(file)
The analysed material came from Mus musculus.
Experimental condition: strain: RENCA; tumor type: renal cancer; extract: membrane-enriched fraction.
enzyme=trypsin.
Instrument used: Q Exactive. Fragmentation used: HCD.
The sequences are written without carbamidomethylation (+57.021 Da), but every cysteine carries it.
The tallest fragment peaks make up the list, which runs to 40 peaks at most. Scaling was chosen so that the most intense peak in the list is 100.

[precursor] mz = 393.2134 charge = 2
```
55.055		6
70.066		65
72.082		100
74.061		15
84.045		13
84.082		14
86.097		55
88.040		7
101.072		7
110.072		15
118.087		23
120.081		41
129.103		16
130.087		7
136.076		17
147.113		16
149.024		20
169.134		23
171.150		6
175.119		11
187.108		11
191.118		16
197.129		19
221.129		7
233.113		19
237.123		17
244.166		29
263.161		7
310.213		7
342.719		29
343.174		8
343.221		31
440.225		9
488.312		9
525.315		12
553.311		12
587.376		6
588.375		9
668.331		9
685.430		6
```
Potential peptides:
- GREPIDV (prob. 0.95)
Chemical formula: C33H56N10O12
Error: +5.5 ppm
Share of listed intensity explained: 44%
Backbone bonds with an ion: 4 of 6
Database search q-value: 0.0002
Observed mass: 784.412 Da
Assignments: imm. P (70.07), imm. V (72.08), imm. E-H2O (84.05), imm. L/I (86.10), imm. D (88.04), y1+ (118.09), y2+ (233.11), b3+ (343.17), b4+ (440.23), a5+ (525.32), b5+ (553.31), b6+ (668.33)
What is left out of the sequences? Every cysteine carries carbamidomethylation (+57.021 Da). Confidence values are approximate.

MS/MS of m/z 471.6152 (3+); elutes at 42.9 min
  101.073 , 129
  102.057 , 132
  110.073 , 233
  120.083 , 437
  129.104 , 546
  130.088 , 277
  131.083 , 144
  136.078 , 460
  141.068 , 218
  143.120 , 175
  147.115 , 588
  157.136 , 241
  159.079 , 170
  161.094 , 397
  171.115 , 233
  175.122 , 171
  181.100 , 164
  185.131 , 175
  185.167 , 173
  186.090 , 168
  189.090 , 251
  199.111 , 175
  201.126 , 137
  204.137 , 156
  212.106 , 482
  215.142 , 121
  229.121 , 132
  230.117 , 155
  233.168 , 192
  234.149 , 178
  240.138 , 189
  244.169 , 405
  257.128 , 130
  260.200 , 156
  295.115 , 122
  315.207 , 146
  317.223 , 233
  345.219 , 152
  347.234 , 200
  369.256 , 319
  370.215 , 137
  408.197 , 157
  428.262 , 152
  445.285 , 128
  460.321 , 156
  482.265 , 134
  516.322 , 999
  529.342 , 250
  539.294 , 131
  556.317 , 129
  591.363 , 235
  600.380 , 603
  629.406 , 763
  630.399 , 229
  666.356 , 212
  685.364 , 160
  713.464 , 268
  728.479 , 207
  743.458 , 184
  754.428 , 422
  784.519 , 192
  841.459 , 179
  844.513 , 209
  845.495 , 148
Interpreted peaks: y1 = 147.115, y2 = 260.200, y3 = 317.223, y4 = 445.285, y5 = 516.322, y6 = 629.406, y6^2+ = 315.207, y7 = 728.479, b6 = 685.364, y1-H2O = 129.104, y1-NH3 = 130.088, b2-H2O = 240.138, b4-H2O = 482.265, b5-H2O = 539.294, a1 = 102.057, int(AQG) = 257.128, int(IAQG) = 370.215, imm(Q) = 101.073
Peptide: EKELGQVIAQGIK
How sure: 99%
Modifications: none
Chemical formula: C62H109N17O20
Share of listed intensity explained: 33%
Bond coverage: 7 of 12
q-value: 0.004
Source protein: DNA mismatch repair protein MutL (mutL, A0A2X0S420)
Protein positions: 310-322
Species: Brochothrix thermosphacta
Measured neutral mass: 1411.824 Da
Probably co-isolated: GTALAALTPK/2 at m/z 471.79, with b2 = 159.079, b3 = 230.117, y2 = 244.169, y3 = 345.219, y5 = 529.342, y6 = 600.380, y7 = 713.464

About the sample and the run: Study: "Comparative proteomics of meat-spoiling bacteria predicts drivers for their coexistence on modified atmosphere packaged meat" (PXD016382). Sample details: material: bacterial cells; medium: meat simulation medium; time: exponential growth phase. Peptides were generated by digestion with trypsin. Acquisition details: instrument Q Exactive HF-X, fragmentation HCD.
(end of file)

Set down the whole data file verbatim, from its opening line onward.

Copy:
The analysed material came from Mus musculus.
Experimental condition: strain: RENCA; tumor type: renal cancer; extract: membrane-enriched fraction.
enzyme=trypsin.
Instrument used: Q Exactive. Fragmentation used: HCD.
The sequences are written without carbamidomethylation (+57.021 Da), but every cysteine carries it.
The tallest fragment peaks make up the list, which runs to 40 peaks at most. Scaling was chosen so that the most intense peak in the list is 100.

[precursor] mz = 393.2134 charge = 2
```
55.055		6
70.066		65
72.082		100
74.061		15
84.045		13
84.082		14
86.097		55
88.040		7
101.072		7
110.072		15
118.087		23
120.081		41
129.103		16
130.087		7
136.076		17
147.113		16
149.024		20
169.134		23
171.150		6
175.119		11
187.108		11
191.118		16
197.129		19
221.129		7
233.113		19
237.123		17
244.166		29
263.161		7
310.213		7
342.719		29
343.174		8
343.221		31
440.225		9
488.312		9
525.315		12
553.311		12
587.376		6
588.375		9
668.331		9
685.430		6
```
Potential peptides:
- GREPIDV (prob. 0.95)
Chemical formula: C33H56N10O12
Error: +5.5 ppm
Share of listed intensity explained: 44%
Backbone bonds with an ion: 4 of 6
Database search q-value: 0.0002
Observed mass: 784.412 Da
Assignments: imm. P (70.07), imm. V (72.08), imm. E-H2O (84.05), imm. L/I (86.10), imm. D (88.04), y1+ (118.09), y2+ (233.11), b3+ (343.17), b4+ (440.23), a5+ (525.32), b5+ (553.31), b6+ (668.33)
What is left out of the sequences? Every cysteine carries carbamidomethylation (+57.021 Da). Confidence values are approximate.

MS/MS of m/z 471.6152 (3+); elutes at 42.9 min
  101.073 , 129
  102.057 , 132
  110.073 , 233
  120.083 , 437
  129.104 , 546
  130.088 , 277
  131.083 , 144
  136.078 , 460
  141.068 , 218
  143.120 , 175
  147.115 , 588
  157.136 , 241
  159.079 , 170
  161.094 , 397
  171.115 , 233
  175.122 , 171
  181.100 , 164
  185.131 , 175
  185.167 , 173
  186.090 , 168
  189.090 , 251
  199.111 , 175
  201.126 , 137
  204.137 , 156
  212.106 , 482
  215.142 , 121
  229.121 , 132
  230.117 , 155
  233.168 , 192
  234.149 , 178
  240.138 , 189
  244.169 , 405
  257.128 , 130
  260.200 , 156
  295.115 , 122
  315.207 , 146
  317.223 , 233
  345.219 , 152
  347.234 , 200
  369.256 , 319
  370.215 , 137
  408.197 , 157
  428.262 , 152
  445.285 , 128
  460.321 , 156
  482.265 , 134
  516.322 , 999
  529.342 , 250
  539.294 , 131
  556.317 , 129
  591.363 , 235
  600.380 , 603
  629.406 , 763
  630.399 , 229
  666.356 , 212
  685.364 , 160
  713.464 , 268
  728.479 , 207
  743.458 , 184
  754.428 , 422
  784.519 , 192
  841.459 , 179
  844.513 , 209
  845.495 , 148
Interpreted peaks: y1 = 147.115, y2 = 260.200, y3 = 317.223, y4 = 445.285, y5 = 516.322, y6 = 629.406, y6^2+ = 315.207, y7 = 728.479, b6 = 685.364, y1-H2O = 129.104, y1-NH3 = 130.088, b2-H2O = 240.138, b4-H2O = 482.265, b5-H2O = 539.294, a1 = 102.057, int(AQG) = 257.128, int(IAQG) = 370.215, imm(Q) = 101.073
Peptide: EKELGQVIAQGIK
How sure: 99%
Modifications: none
Chemical formula: C62H109N17O20
Share of listed intensity explained: 33%
Bond coverage: 7 of 12
q-value: 0.004
Source protein: DNA mismatch repair protein MutL (mutL, A0A2X0S420)
Protein positions: 310-322
Species: Brochothrix thermosphacta
Measured neutral mass: 1411.824 Da
Probably co-isolated: GTALAALTPK/2 at m/z 471.79, with b2 = 159.079, b3 = 230.117, y2 = 244.169, y3 = 345.219, y5 = 529.342, y6 = 600.380, y7 = 713.464

About the sample and the run: Study: "Comparative proteomics of meat-spoiling bacteria predicts drivers for their coexistence on modified atmosphere packaged meat" (PXD016382). Sample details: material: bacterial cells; medium: meat simulation medium; time: exponential growth phase. Peptides were generated by digestion with trypsin. Acquisition details: instrument Q Exactive HF-X, fragmentation HCD.